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Citizen’s sentiments slow axe’s swing
Residents attending a recent public hearing appear to have influenced plans for upcoming infrastructure upgrades, and may have rescued a couple of big trees in the process.
About a half-dozen interested citizens attended the 2014 Street Improvement Project hearing Tuesday, Nov. 19, and City Engineer Phil Gravel walked them through the project’s main components.
The project area includes Linden and Park Avenues as well as areas of Division Street. Proposed work includes street improvements, water main replacement and sewer repairs. Work on Division also includes replacement of the water main and a failed sanitary sewer, as well as minor curb and sidewalk repairs in anticipation of a 2015 county paving project.
While only about half of Linden’s sidewalk will require replacement, the Park Avenue sidewalk must be replaced entirely, Gravel said, and on the street’s west side, that replacement would dictate the removal of two stately maples about halfway down the block.
Councilmember Deb Geyen asked if there might be any way to preserve the trees, but Gravel said the new curb would be set several feet behind the trunks, rendering them “unsaveable.”
“One thing that’s unique there,” he explained, “is that over time, the paved portion of the road has slid over to the east of the platted right-of-way.”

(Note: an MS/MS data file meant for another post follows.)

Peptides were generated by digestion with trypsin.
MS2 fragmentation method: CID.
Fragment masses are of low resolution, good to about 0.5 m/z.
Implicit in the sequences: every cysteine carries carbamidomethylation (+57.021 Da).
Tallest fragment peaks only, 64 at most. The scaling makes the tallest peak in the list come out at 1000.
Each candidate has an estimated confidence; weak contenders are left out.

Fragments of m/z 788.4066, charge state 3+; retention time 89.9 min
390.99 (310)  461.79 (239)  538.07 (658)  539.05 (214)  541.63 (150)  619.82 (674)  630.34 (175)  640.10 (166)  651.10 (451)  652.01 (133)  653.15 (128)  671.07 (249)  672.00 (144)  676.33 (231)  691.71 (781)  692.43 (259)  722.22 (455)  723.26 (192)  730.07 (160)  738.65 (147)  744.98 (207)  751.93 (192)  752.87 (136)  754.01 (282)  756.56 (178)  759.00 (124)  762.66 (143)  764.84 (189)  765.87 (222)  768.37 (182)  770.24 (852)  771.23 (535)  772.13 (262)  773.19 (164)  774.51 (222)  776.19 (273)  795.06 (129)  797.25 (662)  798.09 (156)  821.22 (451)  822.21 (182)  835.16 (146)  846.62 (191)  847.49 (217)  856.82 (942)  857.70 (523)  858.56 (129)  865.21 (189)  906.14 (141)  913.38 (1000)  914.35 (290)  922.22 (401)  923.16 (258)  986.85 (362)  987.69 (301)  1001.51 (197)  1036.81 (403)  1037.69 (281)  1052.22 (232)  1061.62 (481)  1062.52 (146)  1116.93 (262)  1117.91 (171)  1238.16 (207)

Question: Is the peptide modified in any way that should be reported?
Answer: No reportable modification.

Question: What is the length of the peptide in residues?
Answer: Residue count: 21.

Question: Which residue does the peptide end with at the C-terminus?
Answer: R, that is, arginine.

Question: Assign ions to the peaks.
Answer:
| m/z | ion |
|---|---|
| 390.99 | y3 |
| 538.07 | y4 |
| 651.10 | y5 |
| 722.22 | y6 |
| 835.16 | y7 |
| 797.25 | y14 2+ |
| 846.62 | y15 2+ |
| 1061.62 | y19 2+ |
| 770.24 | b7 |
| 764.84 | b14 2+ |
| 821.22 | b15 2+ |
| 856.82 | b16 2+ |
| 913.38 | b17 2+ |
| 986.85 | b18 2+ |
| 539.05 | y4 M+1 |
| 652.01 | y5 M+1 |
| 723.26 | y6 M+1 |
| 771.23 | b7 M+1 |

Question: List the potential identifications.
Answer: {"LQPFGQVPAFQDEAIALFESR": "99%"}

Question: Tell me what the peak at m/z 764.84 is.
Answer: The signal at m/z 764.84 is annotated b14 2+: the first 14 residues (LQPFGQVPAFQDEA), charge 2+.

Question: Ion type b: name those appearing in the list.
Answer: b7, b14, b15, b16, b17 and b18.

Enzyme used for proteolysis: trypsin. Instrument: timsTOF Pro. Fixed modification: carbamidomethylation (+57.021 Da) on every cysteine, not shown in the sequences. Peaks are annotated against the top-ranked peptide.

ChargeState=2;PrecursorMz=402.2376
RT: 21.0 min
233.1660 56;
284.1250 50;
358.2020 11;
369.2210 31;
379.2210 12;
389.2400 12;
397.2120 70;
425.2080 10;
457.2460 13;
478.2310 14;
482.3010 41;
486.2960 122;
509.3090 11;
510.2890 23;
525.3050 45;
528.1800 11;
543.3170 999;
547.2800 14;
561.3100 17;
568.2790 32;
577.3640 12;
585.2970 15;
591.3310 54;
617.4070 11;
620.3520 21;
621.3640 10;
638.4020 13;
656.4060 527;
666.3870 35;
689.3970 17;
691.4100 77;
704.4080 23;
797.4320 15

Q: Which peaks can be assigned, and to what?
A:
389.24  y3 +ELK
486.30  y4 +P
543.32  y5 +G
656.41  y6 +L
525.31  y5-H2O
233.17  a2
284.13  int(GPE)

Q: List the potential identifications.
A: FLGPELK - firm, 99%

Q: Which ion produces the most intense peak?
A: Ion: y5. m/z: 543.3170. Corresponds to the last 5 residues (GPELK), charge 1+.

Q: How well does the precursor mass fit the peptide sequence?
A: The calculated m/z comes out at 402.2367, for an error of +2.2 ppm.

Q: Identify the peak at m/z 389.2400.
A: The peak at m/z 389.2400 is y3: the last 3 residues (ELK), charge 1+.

The new road, he added, would be shifted back to the right-of-way’s center.
Geyen asked how such a shift could have occurred, and Gravel said he believed the initial intention had been to have a grass median between the curb and sidewalk, where currently there is none.
“That’s an old road,” he said. “I guess when it was gravel, it just cut over that way, and when it came time to pave it, nobody checked property lines, and they just paved it.”
John Northenscold Jr., who lives at 52 Linden Avenue, expressed dismay at the engineers’ intent to take the trees out, saying he’d traveled recently to view fall leaf colors, finding nothing more scenic than his home town’s foliage.
“When I look at Birch Avenue, it looks like an airport runway, basically, with no trees, all stripped,” he said. “Now we’re going to take our most beautiful park downtown and you’re going to take a couple of big, beautiful maple trees out of there. I think it’s a shame that we’ve been able to use that park, and people and parents have been able to park for their kids’ ball games all these years, and now we put the street in and there’s not going to be any room for those trees.”
Geyen asked if a median between curb and sidewalk was planned for the street and Gravel said a three- or four-foot grass strip was part of the engineers’ design.
“OK, maybe that’s something we should consider, too,” Geyen suggested.
Gravel offered to come back with some altered designs that might preserve the road’s easterly shift, allowing some leeway for the trees to remain, as well.
“That would have to be a conscious decision that we’re not going to be in the center of the right-of-way,” he noted.
Councilmember John Northenscold Sr. said, “I think that’s a good idea to get rid of that boulevard section. Maybe that would save those trees.”
Gravel agreed to look further into that option.
More information appears in this week's Messenger.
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